MICROBIAL ECOLOGY AND SAFETY OF FRESH ON-FARM ORGANICALLY GROWN PRODUCE
Title: Microbial safety of tropical and sub-tropical fruit. in Volume 1 – General Physiology, Quality and Handling of Tropical and Sub-tropical Fruits, Postharvest Biology & Technology of Tropical and Sub-tropical Fruits
Submitted to: Post-harvest biology and technology of tropical and sub-tropical fruits
Publication Type: Book / Chapter
Publication Acceptance Date: April 15, 2010
Publication Date: September 28, 2011
Citation: Sharma, M., Buchanan, R., Luo, Y. 2011. Microbial safety of tropical and sub-tropical fruits. in Volume 1 – General Physiology, Quality and Handling of Tropical and Sub-tropical Fruits, Postharvest Biology & Technology of Tropical and Sub-tropical Fruits. Post-harvest biology and technology of tropical and sub-tropical fruits. p. 288-309.
Interpretive Summary: Tropical fruits may be contaminated with bacterial and viral pathogens that cause human illness. There are numerous instances of outbreaks of human illness from contaminated melons, mangoes, unpasteurized orange juice, and avocados, and other fruits. Some of the pathogens involved in these outbreaks are Escherichia coli O157:H7, Salmonella, norovirus, and hepatitis A. There are numerous factors that can lead to the contamination of tropical and sub-tropical fruits, including contaminated water, soils, human handling, and wash water. Intergrated food safety plans using chemical or physical decontamination methods, and appropriate good agricultural practices, good manufacturing practices, and hygienic practices are essential to providing safe tropical and sub-tropical fruits for consumption.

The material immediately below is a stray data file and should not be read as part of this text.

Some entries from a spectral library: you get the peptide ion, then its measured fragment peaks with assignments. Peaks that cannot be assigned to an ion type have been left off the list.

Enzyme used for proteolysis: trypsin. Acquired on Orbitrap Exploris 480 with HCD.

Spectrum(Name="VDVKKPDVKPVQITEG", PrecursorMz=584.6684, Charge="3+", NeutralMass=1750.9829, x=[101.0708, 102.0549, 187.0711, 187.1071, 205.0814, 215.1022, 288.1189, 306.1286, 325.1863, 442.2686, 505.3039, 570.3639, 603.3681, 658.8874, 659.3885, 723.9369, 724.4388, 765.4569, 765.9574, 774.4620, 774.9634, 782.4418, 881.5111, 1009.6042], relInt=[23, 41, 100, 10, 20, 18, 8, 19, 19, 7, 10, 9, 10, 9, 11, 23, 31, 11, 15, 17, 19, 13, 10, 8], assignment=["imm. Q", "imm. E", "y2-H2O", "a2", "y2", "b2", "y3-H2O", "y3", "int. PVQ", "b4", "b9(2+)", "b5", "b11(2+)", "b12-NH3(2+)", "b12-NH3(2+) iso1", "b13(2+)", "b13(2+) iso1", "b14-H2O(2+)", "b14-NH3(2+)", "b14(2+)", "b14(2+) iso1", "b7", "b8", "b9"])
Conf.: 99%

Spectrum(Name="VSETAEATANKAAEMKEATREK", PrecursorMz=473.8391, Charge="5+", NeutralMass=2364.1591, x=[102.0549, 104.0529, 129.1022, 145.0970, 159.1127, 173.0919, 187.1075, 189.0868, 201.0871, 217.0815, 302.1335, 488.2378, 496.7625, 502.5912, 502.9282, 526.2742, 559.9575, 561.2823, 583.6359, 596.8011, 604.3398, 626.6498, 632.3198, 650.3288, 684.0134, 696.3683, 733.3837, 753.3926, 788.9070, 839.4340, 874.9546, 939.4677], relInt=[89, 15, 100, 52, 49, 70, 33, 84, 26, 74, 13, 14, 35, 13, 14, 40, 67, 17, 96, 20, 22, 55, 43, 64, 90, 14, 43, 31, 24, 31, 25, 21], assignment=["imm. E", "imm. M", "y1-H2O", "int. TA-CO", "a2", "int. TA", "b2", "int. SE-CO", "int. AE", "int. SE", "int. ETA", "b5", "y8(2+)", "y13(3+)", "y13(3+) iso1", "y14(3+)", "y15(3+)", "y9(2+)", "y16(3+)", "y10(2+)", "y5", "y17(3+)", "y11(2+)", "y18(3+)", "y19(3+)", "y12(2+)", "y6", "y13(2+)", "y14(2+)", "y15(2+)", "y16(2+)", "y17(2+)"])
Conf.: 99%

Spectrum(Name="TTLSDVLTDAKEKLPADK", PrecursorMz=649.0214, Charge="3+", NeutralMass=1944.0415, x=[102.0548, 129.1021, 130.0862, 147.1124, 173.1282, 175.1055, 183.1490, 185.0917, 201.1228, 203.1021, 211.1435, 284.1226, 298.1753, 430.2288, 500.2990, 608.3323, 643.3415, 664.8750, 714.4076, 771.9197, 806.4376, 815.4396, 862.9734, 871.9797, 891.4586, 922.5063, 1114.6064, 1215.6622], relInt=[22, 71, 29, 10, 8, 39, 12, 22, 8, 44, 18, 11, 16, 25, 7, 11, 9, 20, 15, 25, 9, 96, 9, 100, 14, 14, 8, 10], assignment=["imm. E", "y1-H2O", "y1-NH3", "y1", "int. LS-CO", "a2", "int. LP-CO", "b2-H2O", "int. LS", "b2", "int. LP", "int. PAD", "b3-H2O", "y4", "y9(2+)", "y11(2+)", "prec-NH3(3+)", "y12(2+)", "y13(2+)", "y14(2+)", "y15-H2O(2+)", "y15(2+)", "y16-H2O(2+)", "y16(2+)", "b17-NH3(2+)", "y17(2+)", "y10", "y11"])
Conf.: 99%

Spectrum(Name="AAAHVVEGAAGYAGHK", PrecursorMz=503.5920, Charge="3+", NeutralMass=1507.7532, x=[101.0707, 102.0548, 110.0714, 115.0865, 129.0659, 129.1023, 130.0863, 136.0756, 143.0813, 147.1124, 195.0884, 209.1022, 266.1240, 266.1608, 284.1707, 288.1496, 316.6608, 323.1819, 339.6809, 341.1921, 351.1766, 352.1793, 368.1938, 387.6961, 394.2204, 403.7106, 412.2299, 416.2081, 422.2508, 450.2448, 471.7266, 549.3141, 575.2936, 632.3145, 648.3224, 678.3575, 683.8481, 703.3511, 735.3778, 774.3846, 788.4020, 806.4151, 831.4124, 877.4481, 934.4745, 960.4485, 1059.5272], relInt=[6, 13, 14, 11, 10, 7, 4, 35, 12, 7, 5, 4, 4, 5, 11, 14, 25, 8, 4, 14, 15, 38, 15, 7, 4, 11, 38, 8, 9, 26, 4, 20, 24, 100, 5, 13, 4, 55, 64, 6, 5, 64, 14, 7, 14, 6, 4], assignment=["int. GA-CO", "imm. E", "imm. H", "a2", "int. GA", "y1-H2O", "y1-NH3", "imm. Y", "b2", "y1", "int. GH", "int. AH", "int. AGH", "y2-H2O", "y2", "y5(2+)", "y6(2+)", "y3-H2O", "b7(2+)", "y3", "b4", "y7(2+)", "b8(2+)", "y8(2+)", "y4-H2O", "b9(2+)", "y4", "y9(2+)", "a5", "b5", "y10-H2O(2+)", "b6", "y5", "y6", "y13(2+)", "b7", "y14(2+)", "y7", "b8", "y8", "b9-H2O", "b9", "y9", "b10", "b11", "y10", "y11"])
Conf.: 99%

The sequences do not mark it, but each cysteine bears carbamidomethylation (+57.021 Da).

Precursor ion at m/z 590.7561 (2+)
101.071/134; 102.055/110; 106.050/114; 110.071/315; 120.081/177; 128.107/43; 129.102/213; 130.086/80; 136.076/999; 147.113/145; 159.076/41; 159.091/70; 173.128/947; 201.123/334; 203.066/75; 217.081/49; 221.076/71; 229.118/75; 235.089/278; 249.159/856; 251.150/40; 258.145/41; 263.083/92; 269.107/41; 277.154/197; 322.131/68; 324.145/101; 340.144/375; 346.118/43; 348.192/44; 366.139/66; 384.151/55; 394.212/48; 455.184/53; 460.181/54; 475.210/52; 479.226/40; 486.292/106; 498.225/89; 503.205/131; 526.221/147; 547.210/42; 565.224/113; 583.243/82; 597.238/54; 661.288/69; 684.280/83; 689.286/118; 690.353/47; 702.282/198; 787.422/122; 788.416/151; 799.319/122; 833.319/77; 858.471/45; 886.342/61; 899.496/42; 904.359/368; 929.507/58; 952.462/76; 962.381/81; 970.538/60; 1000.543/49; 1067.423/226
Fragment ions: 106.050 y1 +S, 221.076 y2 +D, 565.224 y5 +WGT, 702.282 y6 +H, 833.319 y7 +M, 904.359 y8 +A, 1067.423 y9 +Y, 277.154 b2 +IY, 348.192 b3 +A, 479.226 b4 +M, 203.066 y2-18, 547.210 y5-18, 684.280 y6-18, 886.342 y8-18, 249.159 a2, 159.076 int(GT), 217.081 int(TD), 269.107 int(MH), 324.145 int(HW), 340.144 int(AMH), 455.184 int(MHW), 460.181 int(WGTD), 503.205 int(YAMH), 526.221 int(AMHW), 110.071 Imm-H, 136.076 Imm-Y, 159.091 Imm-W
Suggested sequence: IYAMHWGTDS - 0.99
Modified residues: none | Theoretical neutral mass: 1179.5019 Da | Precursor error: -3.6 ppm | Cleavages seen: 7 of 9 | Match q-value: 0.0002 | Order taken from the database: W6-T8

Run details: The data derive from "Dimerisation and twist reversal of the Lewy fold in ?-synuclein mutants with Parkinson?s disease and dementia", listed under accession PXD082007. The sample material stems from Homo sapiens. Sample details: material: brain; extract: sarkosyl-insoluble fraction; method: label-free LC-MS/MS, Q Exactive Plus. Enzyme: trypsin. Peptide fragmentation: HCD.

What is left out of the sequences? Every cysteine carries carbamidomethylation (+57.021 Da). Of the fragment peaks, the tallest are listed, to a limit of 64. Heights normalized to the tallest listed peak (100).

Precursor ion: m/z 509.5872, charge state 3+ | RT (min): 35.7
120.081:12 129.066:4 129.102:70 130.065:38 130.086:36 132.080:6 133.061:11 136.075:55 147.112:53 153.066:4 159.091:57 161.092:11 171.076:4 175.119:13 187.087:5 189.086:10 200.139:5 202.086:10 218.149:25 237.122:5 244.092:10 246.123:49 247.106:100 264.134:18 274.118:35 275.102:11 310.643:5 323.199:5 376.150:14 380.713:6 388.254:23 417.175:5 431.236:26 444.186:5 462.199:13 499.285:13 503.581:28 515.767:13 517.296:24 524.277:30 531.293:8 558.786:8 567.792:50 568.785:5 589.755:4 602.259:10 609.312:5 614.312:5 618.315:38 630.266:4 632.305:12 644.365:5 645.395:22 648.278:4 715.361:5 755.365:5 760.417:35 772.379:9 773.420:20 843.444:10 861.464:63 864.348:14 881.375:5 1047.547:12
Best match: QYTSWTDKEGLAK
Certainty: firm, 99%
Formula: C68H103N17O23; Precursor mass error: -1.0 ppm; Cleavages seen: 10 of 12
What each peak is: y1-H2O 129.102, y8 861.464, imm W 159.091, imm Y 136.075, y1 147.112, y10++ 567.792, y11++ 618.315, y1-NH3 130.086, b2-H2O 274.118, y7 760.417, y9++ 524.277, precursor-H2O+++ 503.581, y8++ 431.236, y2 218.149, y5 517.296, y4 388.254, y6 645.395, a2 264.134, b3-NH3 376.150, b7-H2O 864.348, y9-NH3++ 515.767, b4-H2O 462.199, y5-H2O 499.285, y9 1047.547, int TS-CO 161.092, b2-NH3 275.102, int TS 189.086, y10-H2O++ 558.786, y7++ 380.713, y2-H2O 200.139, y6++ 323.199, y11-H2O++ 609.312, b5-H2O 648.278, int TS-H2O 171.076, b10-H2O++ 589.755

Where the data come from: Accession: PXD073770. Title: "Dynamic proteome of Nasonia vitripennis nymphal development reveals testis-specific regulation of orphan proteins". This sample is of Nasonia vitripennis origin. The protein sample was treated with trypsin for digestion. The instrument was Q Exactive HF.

This chapter describes past outbreaks, potential routes of contamination for specific, potential interventions, and operational procedures associated with tropical and sub-tropical fruits. Various pre-harvest sources can result in contamination of fruits; and survival and growth of pathogens on whole and fresh cut fruits are variable depending on the biotic and abiotic factors such as indigenous microorganisms, storage temperature and humidity etc. The effectiveness of chemical, physical, and biological treatments designed to eliminate pathogens on these fruits can be limited by the surface topography, hydrophobicity, organic material present on fruits, and other confounding factors. Integrated food safety management programs, and pathogen prevention and decontamination approaches in supply chain must be utilized to make tropical and sub-tropical fruits safe for consumption